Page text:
An Affair to Forget

An Affair to Forget

Confessions of a Mark II Owner after 35 Years

By Robert Lawton, San Gabriel, California

Originally published in the July/August 1997 issue of Continental Comments (Issue # 217).

Way back in 1962 I was a happy young man, deeply in love with my 1948 Lincoln Continental coupe, which I had acquired in 1955. I had been a member of LCOC since that year, had made a lot of friends and the forseeable future looked rosy.

But then, like many a misguided young man, I left my true love for a tantalizing hussy with a gorgeous jet black paint job, an immaculate gray and white leather interior and a big V-8 engine you could have eaten off of. As it turned out, I had met the vixen from hell.

Bob Cowgill was a long-time LCOC member who lived in Pasadena and had owned a very beautiful 1941 Lincoln Continental coupe. But more recently he had purchased a 1956 Continental Mark II. When some personal reason prompted him to sell the Mark II who should he first offer it to but his old buddy-me. As I recall, he wanted $4,500 for it. I didn’t come close to having that kind of money, but Bob agreed to finance the deal for me. So I sold my lovely 1948 coupe to Tom Powels of the Classic Car Club and drove my new love home.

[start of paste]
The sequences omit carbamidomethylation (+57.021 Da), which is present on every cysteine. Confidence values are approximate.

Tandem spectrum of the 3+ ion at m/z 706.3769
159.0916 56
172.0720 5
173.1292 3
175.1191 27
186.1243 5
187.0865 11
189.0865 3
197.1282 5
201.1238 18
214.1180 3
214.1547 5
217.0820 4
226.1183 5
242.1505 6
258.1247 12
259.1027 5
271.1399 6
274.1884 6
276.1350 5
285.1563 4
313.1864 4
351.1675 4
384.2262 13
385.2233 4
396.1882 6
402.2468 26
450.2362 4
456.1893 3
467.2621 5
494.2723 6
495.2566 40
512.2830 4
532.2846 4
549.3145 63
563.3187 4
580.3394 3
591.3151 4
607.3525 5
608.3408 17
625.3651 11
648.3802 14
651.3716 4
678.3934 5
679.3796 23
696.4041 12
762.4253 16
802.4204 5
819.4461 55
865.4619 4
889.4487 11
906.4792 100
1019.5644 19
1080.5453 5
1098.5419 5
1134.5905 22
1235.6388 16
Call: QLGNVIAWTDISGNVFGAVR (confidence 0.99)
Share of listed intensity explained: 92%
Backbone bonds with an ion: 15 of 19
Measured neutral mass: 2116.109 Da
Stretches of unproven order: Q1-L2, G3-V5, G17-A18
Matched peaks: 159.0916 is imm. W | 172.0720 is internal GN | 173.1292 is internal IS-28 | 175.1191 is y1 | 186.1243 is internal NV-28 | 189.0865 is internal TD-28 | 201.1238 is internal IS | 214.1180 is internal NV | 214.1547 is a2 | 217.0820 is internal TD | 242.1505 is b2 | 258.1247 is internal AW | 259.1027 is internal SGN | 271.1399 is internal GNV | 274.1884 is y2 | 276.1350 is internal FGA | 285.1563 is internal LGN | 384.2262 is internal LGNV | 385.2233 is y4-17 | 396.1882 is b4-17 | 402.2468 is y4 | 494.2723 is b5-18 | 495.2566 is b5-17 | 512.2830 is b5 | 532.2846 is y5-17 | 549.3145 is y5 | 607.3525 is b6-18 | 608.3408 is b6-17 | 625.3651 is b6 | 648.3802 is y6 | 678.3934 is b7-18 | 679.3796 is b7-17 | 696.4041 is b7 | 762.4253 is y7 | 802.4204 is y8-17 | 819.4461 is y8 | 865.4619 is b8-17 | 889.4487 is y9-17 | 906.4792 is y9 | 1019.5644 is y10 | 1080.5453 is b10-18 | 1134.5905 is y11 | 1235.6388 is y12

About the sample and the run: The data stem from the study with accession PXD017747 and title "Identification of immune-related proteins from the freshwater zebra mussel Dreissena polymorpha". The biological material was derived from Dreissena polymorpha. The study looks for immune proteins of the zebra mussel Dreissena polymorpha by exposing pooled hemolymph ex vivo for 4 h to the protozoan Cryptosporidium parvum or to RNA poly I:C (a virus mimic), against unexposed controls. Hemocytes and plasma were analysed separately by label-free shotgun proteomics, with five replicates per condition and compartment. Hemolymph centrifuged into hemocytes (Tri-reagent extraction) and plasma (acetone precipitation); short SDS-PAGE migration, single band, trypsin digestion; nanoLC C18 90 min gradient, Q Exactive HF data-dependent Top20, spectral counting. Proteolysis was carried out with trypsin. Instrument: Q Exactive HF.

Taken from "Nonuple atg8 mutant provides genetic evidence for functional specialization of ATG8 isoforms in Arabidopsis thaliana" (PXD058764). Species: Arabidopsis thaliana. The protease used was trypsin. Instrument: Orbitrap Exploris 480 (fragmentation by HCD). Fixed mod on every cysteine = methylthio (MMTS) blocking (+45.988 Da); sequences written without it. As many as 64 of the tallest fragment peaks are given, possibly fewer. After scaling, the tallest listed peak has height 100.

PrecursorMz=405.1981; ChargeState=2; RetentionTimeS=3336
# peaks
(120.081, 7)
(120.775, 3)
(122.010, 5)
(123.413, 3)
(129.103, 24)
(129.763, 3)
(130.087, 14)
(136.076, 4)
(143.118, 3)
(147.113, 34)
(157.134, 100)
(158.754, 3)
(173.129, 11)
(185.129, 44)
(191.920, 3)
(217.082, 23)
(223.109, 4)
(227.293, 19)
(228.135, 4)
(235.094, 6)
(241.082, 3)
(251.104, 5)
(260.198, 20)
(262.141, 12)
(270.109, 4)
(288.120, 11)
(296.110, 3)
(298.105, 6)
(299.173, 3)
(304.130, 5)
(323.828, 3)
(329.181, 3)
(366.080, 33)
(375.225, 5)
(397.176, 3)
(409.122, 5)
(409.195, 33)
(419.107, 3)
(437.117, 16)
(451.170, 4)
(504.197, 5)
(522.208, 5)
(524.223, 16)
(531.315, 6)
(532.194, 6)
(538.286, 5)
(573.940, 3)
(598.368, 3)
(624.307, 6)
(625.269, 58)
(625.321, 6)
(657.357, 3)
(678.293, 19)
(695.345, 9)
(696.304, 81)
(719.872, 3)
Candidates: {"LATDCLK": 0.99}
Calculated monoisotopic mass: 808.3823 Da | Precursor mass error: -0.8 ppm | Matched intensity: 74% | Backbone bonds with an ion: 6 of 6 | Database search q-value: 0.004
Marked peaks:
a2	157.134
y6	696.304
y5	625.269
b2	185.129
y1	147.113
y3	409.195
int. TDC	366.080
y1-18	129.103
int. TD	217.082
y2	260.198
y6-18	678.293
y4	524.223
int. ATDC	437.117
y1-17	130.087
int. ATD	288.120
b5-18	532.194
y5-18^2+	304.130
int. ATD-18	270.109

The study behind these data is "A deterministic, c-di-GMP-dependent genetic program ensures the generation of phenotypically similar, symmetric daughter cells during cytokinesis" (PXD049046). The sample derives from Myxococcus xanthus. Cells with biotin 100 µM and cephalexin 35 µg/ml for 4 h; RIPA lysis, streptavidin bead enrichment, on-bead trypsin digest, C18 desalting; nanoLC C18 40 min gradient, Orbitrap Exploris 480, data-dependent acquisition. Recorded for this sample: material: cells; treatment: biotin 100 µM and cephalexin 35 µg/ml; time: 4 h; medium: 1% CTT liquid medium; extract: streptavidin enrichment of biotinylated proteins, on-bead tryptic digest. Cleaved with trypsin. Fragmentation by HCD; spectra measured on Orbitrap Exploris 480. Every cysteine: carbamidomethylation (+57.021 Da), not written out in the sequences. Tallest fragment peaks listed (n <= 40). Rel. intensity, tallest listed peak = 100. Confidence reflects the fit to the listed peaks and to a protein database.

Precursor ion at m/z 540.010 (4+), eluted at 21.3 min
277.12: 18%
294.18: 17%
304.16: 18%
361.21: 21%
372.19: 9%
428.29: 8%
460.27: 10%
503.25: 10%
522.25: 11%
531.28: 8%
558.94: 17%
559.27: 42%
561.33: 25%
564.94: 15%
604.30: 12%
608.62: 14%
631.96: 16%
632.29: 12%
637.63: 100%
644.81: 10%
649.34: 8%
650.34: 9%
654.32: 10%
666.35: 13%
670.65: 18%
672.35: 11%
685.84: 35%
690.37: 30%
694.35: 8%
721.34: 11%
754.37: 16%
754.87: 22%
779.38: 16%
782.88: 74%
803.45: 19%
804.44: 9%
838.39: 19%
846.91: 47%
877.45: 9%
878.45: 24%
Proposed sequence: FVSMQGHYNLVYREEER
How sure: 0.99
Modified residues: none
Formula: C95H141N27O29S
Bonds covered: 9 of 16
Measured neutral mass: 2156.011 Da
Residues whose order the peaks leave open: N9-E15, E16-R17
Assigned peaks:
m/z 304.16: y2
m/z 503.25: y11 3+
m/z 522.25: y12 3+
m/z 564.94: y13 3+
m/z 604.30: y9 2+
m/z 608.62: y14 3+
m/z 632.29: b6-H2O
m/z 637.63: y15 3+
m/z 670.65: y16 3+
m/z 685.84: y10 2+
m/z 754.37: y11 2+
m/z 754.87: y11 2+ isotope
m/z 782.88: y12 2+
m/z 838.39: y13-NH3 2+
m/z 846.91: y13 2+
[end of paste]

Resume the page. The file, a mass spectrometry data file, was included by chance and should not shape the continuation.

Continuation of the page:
I never suspected that my happy motoring life was about to come to a rude end.

The next morning I decided to drive my new beauty to work and show her off to my envious co-workers. It was a cold morning, so I turned on the heater, and was immediately greeted by a blast of frigid air on my ankles. The drive to work was 20 miles, and not a breath of warmth could I coax from the heater. On the way home that evening I did get it to work for about 10 minutes, and then it was back to icy ankles. The flip side of this, as you may have guessed, was that when summer arrived the heater worked fine, but the air conditioner refused to even think about cooling the car.

I should state that I have never been one of those mechanically gifted people who do their own automotive work. I will pump gas and check the oil, but everything else gets worked on by people who know what they’re doing. Since the power antenna also was non-operative, I ran to my local Lincoln-Mercury dealer to see about getting warmed, cooled and  serenaded by my radio.